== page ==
What: The Travelin’ McCourys, with The T Sisters

When: 8 p.m. Thursday

Where: Volcanic Theatre Pub, 70 SW Century Drive, Bend

Cost: $17 plus fees in advance, $20 at the door

Contact: volcanictheatrepub.com or 541-323-1881

Ronnie McCoury sounded apologetic as he ended a recent interview with GO! Magazine.

He didn’t have much reason to be contrite. The mandolinist, vocalist and son of bluegrass legend Del McCoury had been on the phone for a half-hour discussing The Travelin’ McCourys’ upcoming first studio album, the band’s current tour and his and his brother Rob’s early years playing with their dad on the road.

“I hate to cut you off, but I hear these guys — let me play a little for you here. Hang on a second, if you can hear this,” Ronnie said from Louisville, Kentucky, as a tinny, slightly muffled bluegrass jam drifted over the line. And then he laughed — a low, rumbling chuckle that punctuated almost every previous statement he made.

Ronnie’s affable demeanor — part patient music historian, part good-natured goofball — is no accident given the bluegrass music world he grew up in. He’s been touring since age 14, when he joined his dad’s eponymous band in 1981. Ronnie admitted to being “scared to death” in those early years, but he found plenty of support from the musicians with whom he shared stages.

“I would just kind of stand right close to the side onstage,” he said. “But it’s such a wonderfully welcoming family of musicians, bluegrass musicians are. No matter where you played — and you’ve gotta remember that it’s not like we’re playing a rock coliseum or anything; we were playing smaller festivals and one-day shows and things like that. We grew up in the state of Pennsylvania, and my dad mainly played on the East Coast, so he had already done a lot of traveling before I came along. It was just a welcoming family of people, and they encourage you so much.”

Now aged 50 and 46, respectively, Ronnie and banjoist/vocalist Rob are continuing that welcoming tradition with The Travelin’ McCourys, an offshoot of the Del McCoury Band that also features that group’s bassist, Alan Bartram, and fiddler, Jason Carter, along with guitarist Cody Kilby (known for playing with Ricky Skaggs). The band, which performs at Volcanic Theatre Pub on Thursday with The T Sisters, formed in 2009 at the encouragement of Del and has spent nearly a decade straddling the line between traditional bluegrass and the jam-oriented, progressive sounds typified by bands such as Greensky Bluegrass or Yonder Mountain String Band.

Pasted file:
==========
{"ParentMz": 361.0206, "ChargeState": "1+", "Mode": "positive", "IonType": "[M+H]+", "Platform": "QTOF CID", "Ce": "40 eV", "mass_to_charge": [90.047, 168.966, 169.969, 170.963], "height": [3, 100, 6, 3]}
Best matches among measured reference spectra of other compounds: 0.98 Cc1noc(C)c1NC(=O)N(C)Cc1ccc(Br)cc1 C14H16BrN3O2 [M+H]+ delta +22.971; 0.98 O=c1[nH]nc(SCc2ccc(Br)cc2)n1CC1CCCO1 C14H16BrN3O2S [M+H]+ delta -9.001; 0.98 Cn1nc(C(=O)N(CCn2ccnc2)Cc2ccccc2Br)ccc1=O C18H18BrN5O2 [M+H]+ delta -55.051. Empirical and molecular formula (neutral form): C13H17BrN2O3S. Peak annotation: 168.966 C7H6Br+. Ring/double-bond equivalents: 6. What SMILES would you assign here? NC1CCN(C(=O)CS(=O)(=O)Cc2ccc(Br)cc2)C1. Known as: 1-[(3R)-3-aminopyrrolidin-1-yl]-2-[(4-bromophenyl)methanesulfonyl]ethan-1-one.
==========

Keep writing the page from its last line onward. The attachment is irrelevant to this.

That dichotomy is reflected in The Travelin’ McCourys’ festival-heavy touring schedule, as well as its annual Grateful Ball live bluegrass tributes to The Grateful Dead. And it’s sure to come up on the band’s upcoming debut album, which will be released sometime in the spring, Ronnie said. The record was preceded by three singles released in 2016 and 2017, including two Grateful Dead covers and a string-band version of British songwriter Passenger’s 2012 indie-pop hit “Let Her Go,” that may or may not be on the full-length.

“I have a daughter who’s 14, and it was probably a year or two ago, but she was playing this song (‘Let Her Go’) in the house, and she was into it, so I heard it a lot,” Ronnie said. “I thought, you know, that’s just a good song. I’ve always felt and my dad just kind of handed down that a good song is a good song and can be done any way. So I thought, I’m gonna see if we can do it our way. I gotta say, we did a record with Keller Williams (2012’s ‘Pick’). He’s really well known to cover people and do it his own way, and I give him some credit for that.”

The singles were originally meant to be the start of a monthly series. “That’s a plan that gets handed to me from the higher-ups in our organization, and then it fizzled out, as they say,” Ronnie said with another laugh.

“We did about 70 shows with The Travelin’ McCourys last year and almost 70 with my dad,” Ronnie said. “My father’s also — he’s very active; we play all the time still. It’s a balancing act, you know. Along with that, my dad is also a Grand Ole Opry member. … We do a lot of gigging; that’s what I’m getting at. So it’s been hard to pin everybody down, but in the last couple of weeks, starting — we actually played with my dad on a run, we called it the Get on the Bus tour. … As soon as we got back from that, we started a record with him that just got finished last week. So we’ve done two records in the last month or so, and finally getting it all together for the folks.”

Thanks to their father, Ronnie and Rob grew up surrounded by bluegrass musicians from the first wave of the genre — Bill Monroe (one of Del’s early gigs was in Monroe’s band in the ’60s), Earl Skruggs, the Osborne Brothers and Jimmy Martin, among many others. Just as Del took his sons under his musical wing, the McCoury brothers are ushering a third generation into the family business — Ronnie’s eldest son, Evan, has guested with his father onstage.

Ronnie said he understands the bluegrass purists in the band’s audience. However, many of the genre’s heavyweights, his father included, have been at the forefront of pushing the style’s boundaries over the years, he pointed out.

“Fortunately, I’ve been around all of them and heard them, and I can appreciate what a lot of people say about that — there is a beauty to a three-minute song,” Ronnie said. “But it’s also pretty interesting to see how the people that have taken this music to different places — it kind of started with John Hartford as a father of newgrass, and then the New Grass Revival as the band that changed a lot of it, up to now: Greensky or the Dusters or whoever. These guys are using the instruments and taking it to a different place. I’m kind of glad to have my foot in both, you know.”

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